Lender Processing Service (LPS), is “the nation’s leading provider” of “default solutions” to mortgage servicers, meaning it manages every aspect of foreclosure, whether in bankruptcy or state court. However, LPS is facing investigations and lawsuits that challenge its existence because they focus on the legality of LPS’s basic business model.
It’s a Louisiana bankruptcy case involving a single foreclosure that best illustrates the problems with the banks’ outsourcing their mortgage default work to LPS or similar entities. During a bankruptcy, foreclosure is forbidden without the judge’s permission, so LPS is frequently involved in seeking that permission.
In that Lousiana case, involving the bankruptcy of Ron and La Rhonda Wilson, LPS is facing sanctions for allegedly committing perjury during a hearing held to find out why the bank — Option One — twice asked the bankruptcy court for permission to foreclose when the debtors were current on their mortgage. LPS insists it did not intend to mislead the court.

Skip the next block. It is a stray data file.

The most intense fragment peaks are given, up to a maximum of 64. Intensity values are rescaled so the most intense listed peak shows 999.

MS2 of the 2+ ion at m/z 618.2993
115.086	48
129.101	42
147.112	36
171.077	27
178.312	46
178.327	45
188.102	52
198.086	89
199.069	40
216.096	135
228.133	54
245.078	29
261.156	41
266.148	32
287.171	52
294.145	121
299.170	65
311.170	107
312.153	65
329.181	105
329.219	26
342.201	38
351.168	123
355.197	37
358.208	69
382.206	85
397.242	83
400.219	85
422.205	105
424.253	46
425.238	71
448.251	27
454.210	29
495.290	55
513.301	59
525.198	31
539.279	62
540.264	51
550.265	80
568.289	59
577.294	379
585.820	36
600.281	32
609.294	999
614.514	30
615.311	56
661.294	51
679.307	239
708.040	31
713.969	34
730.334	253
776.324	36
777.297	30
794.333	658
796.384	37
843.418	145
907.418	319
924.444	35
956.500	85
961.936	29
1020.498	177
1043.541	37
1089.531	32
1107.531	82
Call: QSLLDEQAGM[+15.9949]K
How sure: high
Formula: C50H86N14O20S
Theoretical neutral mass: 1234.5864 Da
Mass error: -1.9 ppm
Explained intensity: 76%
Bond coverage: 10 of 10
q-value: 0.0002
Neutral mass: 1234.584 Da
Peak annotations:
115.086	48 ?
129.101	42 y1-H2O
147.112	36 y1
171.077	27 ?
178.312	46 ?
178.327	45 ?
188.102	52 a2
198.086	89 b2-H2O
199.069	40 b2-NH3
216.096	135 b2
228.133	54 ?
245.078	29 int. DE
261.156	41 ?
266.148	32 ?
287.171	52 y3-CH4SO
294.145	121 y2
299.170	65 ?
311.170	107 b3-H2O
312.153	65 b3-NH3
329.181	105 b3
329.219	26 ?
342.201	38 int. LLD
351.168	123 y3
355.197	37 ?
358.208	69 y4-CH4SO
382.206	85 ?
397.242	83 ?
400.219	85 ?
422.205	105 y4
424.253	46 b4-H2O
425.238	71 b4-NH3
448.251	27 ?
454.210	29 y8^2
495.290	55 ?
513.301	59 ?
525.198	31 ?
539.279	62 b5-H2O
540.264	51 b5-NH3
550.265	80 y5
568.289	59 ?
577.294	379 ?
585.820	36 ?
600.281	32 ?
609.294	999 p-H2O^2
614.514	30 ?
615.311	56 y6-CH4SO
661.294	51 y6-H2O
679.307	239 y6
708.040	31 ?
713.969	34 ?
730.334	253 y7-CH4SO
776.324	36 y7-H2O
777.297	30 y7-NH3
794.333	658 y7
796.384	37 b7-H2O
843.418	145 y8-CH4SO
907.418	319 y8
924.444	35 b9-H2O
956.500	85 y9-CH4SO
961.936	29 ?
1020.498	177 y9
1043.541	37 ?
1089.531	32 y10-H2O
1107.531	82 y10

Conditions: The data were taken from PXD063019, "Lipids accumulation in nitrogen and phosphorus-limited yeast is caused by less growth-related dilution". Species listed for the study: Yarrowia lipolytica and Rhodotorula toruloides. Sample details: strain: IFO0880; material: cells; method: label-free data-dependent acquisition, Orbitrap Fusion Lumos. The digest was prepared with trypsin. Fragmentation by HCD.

A Disturbing Picture
Although the U.S. Bankruptcy Trustee, which is the party asking for the sanctions, seems to have the stronger case if you read the motions at those links, the perjury issue isn’t central to my point here. In the detailed proceedings triggered by the wrongful requests to foreclose, a disturbing picture emerges of a thoroughly dysfunctional “legal” process between mortgage servicers and their LPS-network attorneys. As a result of that process — adopted by servicers to save themselves money — everyone else winds up paying.
See full article from DailyFinance: http://srph.it/dS31zH